Call Center Quality Monitoring: Post-Call Matters Most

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As a call center manager, you know that monitoring how your agents are doing during calls is a big part of winning the game. It’s like being a coach—you analyze the plays and figure out how to improve your team. 

For instance, if you found out that you weren’t using the best call center service available, you’d do what you could to change that. 

Similarly, call center quality monitoring involves identifying areas of improvement, mostly by listening to calls and evaluating how agents handle them. But that’s not all. 

In fact, the best call center managers will also keep an eye on what happens after a call ends, because that’s when agents can reflect on what they felt went right and wrong—and it’s often the best time to work with them on how to improve. 

At the end of the day, monitoring calls for quality is only worthwhile if you do something with what you learn, so it’s important to know the playbook of post-call practices that can help your team’s performance.

Create a Quality Monitoring Scorecard to Organize Feedback

The last thing you want to do is listen to a bunch of calls, write down an assortment of haphazard thoughts, and drown yourself in a sea of unorganized notes. 

You can avoid this by putting together a quality monitoring scorecard that you can apply to each call that you listen to, including a list of factors that can assess an agent’s strengths and weaknesses.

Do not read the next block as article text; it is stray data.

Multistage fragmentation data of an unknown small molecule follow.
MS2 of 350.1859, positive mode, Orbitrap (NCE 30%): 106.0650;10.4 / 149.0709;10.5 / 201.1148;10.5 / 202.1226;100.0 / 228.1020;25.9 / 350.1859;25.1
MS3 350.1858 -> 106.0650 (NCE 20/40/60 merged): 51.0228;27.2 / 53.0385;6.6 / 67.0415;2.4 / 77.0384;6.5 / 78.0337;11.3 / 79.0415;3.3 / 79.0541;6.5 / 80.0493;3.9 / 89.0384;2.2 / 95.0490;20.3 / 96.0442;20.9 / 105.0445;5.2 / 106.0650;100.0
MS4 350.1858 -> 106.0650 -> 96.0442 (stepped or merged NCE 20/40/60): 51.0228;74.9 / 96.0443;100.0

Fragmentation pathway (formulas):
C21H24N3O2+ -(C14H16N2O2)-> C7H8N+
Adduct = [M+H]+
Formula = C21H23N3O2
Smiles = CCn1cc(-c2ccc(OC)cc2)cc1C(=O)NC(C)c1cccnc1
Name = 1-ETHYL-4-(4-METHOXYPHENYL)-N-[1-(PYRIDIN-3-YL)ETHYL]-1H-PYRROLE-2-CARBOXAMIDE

This offers a clear structure for evaluating agents in a uniform way, making it easy to organize your thoughts and turn them into speaking points for the in-person review. With a scorecard in hand, you’ll clearly see where an agent needs more training and then be able to turn that into actionable feedback to help the agent improve.

Remember, you’ll probably need different scorecards for specific call types. A good practice is to identify three or four of your most common types of calls and craft specialized scorecards for each one. When you get the hang of things, you’ll figure out if you need to make changes to any existing scorecards, or if you are ready to add more. 

Set a Next Call Goal and a Next Review Goal 

Feedback is great—but without a solid improvement plan, it’s just noise. 

Your call center director wants measurable success, so you should strive to give clear, actionable, and prioritized feedback. Conversely, leaving agents with too many goals after a monitoring session can overwhelm them and be counterproductive. 

To keep things simple, a good practice is to give your agents the following two kinds of goals to focus on.

A Next Call Goal: This is the lowest-hanging fruit from your evaluation, something tangible and immediate that an agent can change right away on their next call. For example, it could be to shorten their handle time by 30 seconds, or to change something about the way they leave a call. 

A Next Review Goal: This one is all about making a long-term improvement, so think about a habit you want the agent to form before their next in-person review. It could be something like getting at least half of their callers to do a customer satisfaction survey at the end of conversations. 

Start by Letting Agents Tell You What They Think Went Well and What Didn’t

When giving feedback, it can be easy to slip into a mode where you’re doing all the talking—and there’s nothing like lecturing someone to make them shut down and not want to listen.